From early astronomy to Star Trek, Baltimore museum explores the celestial fascination of Jewish scholars, artists

During the early years of the first “Star Trek” TV series, when a producer asked actor Leonard Nimoy to develop a sign of greeting for his character Spock to use, Nimoy flashed on a childhood memory.

What popped into his mind was a synagogue service in which several rabbis raised their hands, split their pinkie and ring fingers from their middle and index fingers to form a wide V, and started chanting in Hebrew.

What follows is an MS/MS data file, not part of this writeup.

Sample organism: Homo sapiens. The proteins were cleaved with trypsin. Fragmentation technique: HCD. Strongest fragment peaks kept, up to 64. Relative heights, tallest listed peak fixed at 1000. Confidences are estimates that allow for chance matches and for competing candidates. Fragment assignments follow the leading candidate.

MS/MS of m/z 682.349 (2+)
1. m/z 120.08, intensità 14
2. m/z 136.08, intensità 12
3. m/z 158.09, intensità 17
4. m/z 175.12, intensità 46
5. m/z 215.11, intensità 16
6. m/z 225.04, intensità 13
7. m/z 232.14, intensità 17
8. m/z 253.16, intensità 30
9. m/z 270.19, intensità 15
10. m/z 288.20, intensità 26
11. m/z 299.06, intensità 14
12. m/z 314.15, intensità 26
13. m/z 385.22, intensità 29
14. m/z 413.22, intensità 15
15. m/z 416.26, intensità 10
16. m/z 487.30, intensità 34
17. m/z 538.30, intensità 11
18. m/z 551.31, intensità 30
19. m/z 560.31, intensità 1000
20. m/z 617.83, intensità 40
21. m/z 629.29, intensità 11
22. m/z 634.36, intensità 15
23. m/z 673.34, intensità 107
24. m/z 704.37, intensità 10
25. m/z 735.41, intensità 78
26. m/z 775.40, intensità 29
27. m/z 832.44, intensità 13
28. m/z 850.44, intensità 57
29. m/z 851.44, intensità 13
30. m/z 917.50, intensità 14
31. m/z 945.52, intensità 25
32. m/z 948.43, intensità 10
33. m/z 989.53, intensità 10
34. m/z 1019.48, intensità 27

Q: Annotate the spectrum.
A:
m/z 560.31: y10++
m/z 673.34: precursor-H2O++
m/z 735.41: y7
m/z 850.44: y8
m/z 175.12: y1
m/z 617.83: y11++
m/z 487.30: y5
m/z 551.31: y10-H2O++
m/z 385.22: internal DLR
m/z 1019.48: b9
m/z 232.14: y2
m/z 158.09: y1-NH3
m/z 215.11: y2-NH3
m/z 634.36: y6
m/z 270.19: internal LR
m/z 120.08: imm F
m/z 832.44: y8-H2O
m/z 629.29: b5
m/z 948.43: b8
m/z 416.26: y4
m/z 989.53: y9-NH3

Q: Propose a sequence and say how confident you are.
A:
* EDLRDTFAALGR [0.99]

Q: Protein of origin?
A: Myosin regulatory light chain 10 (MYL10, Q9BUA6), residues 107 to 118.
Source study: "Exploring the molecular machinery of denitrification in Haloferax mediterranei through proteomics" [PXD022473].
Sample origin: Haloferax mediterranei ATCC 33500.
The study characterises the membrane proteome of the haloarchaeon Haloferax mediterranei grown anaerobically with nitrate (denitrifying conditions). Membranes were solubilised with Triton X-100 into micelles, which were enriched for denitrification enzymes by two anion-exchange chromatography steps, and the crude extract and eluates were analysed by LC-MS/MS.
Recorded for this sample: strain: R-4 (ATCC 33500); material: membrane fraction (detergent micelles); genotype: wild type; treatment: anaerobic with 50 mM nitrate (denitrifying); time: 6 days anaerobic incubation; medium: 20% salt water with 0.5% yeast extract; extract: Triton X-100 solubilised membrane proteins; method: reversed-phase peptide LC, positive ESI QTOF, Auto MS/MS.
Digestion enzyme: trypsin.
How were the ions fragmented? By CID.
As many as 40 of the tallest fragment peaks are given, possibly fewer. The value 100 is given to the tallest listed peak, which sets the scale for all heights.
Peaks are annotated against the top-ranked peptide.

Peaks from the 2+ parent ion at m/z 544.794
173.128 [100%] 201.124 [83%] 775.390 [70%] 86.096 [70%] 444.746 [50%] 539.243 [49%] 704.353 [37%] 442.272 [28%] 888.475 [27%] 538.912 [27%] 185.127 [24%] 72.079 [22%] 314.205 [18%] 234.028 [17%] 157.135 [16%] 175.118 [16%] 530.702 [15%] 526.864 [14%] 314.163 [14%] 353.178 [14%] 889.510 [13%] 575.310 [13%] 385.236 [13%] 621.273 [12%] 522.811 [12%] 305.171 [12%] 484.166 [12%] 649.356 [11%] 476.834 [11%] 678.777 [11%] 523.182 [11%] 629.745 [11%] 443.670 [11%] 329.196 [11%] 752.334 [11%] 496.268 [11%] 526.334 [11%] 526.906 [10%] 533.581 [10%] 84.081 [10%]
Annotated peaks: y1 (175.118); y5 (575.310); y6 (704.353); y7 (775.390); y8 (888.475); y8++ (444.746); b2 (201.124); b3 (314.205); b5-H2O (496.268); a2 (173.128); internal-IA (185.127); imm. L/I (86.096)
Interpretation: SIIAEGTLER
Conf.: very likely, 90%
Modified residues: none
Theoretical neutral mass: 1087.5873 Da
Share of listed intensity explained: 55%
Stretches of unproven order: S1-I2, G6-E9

And that’s how the Birkat Kohanim — a sign of Jewish blessing that dates to the time of Moses — inspired the “Vulcan salute,” the hand sign that became Spock’s signature and an icon of Western pop culture.

The story, first shared by Nimoy in his 1975 autobiography, “I Am Not Spock,” isn’t the only example of Judaism intersecting the universes of space study and science fiction. It’s a connection as old as the Torah, and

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